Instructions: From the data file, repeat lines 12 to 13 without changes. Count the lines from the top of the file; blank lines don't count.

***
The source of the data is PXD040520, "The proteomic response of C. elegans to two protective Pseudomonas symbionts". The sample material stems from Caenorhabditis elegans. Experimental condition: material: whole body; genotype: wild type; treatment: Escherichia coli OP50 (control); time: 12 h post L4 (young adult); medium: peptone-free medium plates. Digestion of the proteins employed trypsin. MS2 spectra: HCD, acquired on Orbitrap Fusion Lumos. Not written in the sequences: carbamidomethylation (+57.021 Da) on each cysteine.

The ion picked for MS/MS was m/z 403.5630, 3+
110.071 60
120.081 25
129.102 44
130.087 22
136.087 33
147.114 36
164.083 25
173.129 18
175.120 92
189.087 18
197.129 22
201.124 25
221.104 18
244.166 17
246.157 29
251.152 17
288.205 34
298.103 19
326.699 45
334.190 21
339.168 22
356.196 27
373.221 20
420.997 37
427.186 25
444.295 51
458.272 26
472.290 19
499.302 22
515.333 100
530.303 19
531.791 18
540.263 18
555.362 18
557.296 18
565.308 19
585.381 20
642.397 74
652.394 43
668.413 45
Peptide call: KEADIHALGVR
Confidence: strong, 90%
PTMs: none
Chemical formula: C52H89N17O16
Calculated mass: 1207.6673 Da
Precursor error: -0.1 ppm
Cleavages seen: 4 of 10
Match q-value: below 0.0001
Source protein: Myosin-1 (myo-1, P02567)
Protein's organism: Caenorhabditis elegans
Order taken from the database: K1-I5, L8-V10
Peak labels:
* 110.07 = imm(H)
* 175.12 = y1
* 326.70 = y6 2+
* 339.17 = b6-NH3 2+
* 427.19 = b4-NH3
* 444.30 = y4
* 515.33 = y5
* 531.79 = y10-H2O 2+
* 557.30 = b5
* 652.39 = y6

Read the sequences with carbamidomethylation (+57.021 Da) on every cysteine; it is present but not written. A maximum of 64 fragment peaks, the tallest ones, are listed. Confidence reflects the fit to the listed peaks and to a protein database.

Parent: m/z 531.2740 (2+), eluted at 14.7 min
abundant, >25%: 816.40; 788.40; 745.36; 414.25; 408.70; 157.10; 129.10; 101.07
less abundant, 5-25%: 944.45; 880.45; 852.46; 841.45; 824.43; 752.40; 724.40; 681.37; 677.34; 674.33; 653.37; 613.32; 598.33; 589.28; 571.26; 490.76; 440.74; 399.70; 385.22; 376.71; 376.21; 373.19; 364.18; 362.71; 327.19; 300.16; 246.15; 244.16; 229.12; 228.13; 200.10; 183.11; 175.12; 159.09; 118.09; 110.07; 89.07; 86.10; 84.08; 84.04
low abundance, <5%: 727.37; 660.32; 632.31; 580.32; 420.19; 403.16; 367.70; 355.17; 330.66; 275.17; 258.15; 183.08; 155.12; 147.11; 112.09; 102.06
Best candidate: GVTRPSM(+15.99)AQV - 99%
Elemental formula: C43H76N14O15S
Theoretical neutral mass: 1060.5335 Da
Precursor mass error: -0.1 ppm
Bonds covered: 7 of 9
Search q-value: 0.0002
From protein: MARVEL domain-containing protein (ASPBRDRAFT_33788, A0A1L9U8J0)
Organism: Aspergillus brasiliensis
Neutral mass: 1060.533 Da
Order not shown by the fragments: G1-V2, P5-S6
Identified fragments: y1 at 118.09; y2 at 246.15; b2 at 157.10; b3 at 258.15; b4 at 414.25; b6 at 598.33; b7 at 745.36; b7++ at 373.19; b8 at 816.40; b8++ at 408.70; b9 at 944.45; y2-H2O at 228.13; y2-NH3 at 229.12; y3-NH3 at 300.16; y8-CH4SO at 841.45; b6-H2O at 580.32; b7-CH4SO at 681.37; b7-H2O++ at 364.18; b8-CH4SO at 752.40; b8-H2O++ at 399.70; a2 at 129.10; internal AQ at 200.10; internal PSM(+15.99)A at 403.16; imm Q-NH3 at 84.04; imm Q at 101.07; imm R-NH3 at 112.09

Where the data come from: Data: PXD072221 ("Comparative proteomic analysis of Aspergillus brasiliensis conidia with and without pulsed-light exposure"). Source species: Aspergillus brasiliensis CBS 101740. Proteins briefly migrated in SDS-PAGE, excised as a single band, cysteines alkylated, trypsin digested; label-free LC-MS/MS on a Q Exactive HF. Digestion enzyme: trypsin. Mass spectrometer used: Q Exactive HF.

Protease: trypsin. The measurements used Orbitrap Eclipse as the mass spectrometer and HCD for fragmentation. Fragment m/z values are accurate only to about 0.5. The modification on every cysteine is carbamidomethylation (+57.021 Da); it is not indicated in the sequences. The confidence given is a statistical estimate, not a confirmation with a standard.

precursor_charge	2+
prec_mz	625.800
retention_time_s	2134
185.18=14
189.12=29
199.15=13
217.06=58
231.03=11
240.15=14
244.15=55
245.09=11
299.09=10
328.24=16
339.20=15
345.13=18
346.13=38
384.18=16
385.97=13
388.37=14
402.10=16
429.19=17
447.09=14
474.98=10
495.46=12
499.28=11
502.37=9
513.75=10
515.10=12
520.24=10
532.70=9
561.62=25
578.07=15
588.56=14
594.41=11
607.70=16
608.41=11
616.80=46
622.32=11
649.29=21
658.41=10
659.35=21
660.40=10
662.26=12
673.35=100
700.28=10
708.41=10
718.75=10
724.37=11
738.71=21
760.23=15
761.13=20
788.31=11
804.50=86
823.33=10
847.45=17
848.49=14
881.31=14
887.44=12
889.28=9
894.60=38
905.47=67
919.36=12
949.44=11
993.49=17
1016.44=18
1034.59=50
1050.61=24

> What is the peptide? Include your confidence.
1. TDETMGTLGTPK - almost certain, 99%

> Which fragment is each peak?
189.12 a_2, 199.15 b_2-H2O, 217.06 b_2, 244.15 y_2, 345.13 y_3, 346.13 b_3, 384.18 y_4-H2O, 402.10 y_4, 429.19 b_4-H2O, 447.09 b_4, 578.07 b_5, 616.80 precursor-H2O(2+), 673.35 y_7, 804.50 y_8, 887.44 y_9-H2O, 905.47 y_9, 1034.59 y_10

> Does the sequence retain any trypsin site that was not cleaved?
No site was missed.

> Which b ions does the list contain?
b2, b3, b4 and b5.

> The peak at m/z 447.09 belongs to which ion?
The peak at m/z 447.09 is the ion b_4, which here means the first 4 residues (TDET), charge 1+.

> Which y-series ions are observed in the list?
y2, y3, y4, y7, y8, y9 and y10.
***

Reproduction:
189.087 18
197.129 22